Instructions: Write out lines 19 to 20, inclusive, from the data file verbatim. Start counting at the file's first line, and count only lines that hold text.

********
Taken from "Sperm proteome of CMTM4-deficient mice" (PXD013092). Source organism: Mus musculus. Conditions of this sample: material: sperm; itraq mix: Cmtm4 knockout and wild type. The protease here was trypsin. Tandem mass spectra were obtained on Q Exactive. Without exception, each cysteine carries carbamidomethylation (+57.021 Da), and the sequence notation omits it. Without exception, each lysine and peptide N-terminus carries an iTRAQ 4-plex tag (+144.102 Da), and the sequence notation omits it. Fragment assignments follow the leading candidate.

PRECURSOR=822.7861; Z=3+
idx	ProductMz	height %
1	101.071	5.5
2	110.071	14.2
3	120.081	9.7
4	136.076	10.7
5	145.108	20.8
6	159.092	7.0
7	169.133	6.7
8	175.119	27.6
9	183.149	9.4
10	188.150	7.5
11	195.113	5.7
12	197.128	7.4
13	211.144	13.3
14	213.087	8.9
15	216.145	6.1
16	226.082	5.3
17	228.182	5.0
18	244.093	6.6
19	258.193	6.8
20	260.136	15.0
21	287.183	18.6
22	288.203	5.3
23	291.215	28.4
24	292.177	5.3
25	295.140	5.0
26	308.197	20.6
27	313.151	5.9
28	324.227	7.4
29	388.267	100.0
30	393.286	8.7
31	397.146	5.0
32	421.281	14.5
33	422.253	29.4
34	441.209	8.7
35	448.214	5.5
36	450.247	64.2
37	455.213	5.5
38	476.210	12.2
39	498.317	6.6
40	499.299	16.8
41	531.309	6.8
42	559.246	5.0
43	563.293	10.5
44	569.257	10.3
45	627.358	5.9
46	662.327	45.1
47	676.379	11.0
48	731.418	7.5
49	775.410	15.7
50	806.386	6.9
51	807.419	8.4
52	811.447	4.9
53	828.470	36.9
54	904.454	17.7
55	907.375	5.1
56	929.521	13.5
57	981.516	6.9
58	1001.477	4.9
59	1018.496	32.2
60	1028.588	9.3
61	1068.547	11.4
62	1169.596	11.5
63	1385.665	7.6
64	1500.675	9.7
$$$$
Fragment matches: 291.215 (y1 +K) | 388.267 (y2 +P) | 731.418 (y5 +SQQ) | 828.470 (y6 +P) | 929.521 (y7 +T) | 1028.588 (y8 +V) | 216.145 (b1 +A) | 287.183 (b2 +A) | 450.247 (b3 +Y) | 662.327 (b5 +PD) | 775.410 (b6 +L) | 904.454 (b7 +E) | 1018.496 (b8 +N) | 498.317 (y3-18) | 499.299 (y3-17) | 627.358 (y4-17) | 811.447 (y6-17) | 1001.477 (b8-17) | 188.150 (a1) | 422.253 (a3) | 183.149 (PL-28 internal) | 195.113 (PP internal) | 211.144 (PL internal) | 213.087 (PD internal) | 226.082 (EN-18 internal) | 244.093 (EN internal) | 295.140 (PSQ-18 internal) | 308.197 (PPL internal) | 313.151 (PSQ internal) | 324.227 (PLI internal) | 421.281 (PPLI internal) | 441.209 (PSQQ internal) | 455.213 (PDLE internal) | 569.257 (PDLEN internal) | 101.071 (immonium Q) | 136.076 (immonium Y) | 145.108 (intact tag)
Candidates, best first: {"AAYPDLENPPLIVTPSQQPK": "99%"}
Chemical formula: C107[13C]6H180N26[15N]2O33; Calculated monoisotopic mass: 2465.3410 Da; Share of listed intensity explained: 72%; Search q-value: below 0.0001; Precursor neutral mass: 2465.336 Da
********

16	226.082	5.3
17	228.182	5.0